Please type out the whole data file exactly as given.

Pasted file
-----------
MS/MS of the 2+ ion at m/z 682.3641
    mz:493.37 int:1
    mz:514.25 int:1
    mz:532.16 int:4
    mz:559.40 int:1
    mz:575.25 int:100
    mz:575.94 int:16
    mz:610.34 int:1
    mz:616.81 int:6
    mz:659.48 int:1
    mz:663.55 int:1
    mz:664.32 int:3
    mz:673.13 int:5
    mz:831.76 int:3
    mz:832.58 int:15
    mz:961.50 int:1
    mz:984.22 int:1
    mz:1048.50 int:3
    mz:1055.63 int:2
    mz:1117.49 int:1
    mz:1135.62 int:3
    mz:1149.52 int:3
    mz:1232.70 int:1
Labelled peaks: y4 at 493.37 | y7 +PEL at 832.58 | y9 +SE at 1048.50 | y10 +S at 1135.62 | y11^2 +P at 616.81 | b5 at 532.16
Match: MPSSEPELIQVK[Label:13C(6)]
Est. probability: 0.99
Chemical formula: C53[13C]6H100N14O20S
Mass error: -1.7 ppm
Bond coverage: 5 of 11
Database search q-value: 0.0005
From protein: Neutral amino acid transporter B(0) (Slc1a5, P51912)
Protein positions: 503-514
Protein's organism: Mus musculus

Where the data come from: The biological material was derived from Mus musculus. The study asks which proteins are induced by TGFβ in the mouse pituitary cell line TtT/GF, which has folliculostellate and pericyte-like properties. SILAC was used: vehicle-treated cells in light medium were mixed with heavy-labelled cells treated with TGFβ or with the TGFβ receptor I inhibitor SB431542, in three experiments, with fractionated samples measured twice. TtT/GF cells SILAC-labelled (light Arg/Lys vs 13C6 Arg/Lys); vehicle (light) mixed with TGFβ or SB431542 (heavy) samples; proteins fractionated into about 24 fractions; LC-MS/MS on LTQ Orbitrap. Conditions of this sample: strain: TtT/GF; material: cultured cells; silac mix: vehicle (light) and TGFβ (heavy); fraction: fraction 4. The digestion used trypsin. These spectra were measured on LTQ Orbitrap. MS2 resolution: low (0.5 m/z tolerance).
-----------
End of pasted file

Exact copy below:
MS/MS of the 2+ ion at m/z 682.3641
    mz:493.37 int:1
    mz:514.25 int:1
    mz:532.16 int:4
    mz:559.40 int:1
    mz:575.25 int:100
    mz:575.94 int:16
    mz:610.34 int:1
    mz:616.81 int:6
    mz:659.48 int:1
    mz:663.55 int:1
    mz:664.32 int:3
    mz:673.13 int:5
    mz:831.76 int:3
    mz:832.58 int:15
    mz:961.50 int:1
    mz:984.22 int:1
    mz:1048.50 int:3
    mz:1055.63 int:2
    mz:1117.49 int:1
    mz:1135.62 int:3
    mz:1149.52 int:3
    mz:1232.70 int:1
Labelled peaks: y4 at 493.37 | y7 +PEL at 832.58 | y9 +SE at 1048.50 | y10 +S at 1135.62 | y11^2 +P at 616.81 | b5 at 532.16
Match: MPSSEPELIQVK[Label:13C(6)]
Est. probability: 0.99
Chemical formula: C53[13C]6H100N14O20S
Mass error: -1.7 ppm
Bond coverage: 5 of 11
Database search q-value: 0.0005
From protein: Neutral amino acid transporter B(0) (Slc1a5, P51912)
Protein positions: 503-514
Protein's organism: Mus musculus

Where the data come from: The biological material was derived from Mus musculus. The study asks which proteins are induced by TGFβ in the mouse pituitary cell line TtT/GF, which has folliculostellate and pericyte-like properties. SILAC was used: vehicle-treated cells in light medium were mixed with heavy-labelled cells treated with TGFβ or with the TGFβ receptor I inhibitor SB431542, in three experiments, with fractionated samples measured twice. TtT/GF cells SILAC-labelled (light Arg/Lys vs 13C6 Arg/Lys); vehicle (light) mixed with TGFβ or SB431542 (heavy) samples; proteins fractionated into about 24 fractions; LC-MS/MS on LTQ Orbitrap. Conditions of this sample: strain: TtT/GF; material: cultured cells; silac mix: vehicle (light) and TGFβ (heavy); fraction: fraction 4. The digestion used trypsin. These spectra were measured on LTQ Orbitrap. MS2 resolution: low (0.5 m/z tolerance).